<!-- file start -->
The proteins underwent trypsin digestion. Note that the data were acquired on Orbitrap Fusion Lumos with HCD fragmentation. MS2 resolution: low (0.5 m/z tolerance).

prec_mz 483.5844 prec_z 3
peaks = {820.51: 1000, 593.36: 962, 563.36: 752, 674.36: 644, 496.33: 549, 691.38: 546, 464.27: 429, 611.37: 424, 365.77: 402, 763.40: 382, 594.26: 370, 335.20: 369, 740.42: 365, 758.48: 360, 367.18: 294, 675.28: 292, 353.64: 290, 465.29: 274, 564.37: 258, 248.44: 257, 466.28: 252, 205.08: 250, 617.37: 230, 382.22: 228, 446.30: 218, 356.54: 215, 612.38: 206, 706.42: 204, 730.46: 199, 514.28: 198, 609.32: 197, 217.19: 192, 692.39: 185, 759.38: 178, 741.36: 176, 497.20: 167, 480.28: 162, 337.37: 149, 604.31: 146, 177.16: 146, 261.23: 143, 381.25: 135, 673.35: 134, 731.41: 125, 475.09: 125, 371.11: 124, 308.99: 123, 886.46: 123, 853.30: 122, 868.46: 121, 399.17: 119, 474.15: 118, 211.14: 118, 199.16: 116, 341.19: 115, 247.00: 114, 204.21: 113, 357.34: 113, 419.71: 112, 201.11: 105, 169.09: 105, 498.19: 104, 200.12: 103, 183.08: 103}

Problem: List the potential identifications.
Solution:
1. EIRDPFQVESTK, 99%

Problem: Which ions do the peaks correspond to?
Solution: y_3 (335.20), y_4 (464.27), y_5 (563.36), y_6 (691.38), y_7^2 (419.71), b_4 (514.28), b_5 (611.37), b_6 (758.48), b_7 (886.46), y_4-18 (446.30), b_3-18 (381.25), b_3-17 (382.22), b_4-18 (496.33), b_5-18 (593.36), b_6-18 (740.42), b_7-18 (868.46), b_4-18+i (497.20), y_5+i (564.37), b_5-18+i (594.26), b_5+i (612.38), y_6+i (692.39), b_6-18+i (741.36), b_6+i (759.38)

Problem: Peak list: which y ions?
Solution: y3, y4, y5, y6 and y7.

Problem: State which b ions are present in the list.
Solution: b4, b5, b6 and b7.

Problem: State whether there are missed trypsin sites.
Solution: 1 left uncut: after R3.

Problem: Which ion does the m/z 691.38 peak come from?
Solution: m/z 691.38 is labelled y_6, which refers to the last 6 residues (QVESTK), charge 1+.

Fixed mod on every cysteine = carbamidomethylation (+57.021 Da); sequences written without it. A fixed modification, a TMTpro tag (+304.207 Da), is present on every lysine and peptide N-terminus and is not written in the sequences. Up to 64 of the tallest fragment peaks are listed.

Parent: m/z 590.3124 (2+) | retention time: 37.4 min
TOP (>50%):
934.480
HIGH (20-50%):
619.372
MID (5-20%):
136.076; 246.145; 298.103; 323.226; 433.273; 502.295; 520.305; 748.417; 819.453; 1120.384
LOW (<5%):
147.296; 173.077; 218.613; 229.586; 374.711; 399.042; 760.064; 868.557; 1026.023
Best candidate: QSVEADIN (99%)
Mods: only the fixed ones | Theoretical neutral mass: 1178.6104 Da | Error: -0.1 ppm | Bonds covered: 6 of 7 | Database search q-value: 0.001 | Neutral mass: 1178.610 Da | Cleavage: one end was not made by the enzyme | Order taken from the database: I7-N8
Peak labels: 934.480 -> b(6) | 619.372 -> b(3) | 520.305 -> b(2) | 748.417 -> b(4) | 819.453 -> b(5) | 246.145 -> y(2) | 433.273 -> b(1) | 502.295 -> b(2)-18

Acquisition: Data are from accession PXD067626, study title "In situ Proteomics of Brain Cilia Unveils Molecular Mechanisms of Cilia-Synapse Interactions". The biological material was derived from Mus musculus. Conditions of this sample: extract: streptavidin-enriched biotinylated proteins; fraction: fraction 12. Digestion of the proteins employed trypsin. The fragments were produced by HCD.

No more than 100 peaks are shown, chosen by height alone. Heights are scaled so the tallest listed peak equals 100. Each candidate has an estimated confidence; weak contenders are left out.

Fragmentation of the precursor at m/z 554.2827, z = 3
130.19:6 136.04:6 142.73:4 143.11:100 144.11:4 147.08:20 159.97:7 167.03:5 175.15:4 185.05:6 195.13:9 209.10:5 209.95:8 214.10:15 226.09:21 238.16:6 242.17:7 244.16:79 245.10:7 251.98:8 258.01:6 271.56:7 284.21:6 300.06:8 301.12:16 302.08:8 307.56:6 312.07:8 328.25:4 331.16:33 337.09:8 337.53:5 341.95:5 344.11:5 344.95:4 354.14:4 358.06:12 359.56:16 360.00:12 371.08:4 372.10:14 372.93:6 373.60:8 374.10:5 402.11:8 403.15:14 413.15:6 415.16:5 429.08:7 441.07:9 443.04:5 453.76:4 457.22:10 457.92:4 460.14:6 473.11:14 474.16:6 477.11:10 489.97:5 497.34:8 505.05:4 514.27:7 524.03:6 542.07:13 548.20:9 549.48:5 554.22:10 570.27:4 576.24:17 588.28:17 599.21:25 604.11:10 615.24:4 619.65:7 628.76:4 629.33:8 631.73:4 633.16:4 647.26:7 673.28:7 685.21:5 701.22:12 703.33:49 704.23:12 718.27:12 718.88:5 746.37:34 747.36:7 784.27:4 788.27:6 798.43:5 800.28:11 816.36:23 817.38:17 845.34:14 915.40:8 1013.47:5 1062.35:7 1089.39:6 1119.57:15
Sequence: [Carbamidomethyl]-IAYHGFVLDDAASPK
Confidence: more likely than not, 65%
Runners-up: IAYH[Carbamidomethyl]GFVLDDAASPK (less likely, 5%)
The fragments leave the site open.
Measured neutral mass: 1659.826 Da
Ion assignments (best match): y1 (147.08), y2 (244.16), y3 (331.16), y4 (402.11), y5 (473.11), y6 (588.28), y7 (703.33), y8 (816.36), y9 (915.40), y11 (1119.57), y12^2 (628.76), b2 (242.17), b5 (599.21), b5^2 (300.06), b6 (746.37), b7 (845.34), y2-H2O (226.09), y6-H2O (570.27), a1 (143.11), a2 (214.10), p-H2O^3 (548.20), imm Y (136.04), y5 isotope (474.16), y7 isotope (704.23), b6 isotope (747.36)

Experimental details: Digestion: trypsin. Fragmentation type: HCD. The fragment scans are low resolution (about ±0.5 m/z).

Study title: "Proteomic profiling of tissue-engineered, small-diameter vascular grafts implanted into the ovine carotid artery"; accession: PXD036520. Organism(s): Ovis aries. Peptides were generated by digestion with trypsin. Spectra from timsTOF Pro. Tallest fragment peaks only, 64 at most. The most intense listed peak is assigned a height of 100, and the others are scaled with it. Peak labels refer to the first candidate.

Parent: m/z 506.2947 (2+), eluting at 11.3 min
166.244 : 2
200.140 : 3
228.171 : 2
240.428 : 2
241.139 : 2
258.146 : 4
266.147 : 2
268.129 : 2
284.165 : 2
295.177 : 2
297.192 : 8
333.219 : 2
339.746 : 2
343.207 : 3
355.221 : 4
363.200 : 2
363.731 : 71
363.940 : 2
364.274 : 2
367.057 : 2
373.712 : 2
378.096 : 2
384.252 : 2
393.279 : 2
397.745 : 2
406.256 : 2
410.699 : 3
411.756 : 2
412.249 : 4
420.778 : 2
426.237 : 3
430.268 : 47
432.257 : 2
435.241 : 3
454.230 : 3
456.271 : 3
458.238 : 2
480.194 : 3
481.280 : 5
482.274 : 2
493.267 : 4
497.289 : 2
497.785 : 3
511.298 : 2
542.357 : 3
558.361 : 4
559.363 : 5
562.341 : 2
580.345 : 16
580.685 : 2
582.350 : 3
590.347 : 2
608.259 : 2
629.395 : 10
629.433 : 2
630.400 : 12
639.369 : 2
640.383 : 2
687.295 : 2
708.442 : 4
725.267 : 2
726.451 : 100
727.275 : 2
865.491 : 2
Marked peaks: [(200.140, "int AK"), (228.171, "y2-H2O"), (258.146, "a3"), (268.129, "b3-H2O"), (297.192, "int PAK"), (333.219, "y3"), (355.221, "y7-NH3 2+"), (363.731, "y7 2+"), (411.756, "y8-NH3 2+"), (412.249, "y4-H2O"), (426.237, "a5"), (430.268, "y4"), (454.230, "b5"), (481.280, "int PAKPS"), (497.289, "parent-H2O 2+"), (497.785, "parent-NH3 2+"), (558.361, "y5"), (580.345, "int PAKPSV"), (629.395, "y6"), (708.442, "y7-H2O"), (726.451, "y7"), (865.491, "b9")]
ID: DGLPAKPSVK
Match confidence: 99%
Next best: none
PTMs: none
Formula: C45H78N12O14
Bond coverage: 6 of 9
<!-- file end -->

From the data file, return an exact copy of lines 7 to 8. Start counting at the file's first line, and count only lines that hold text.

Problem: Which ions do the peaks correspond to?
Solution: y_3 (335.20), y_4 (464.27), y_5 (563.36), y_6 (691.38), y_7^2 (419.71), b_4 (514.28), b_5 (611.37), b_6 (758.48), b_7 (886.46), y_4-18 (446.30), b_3-18 (381.25), b_3-17 (382.22), b_4-18 (496.33), b_5-18 (593.36), b_6-18 (740.42), b_7-18 (868.46), b_4-18+i (497.20), y_5+i (564.37), b_5-18+i (594.26), b_5+i (612.38), y_6+i (692.39), b_6-18+i (741.36), b_6+i (759.38)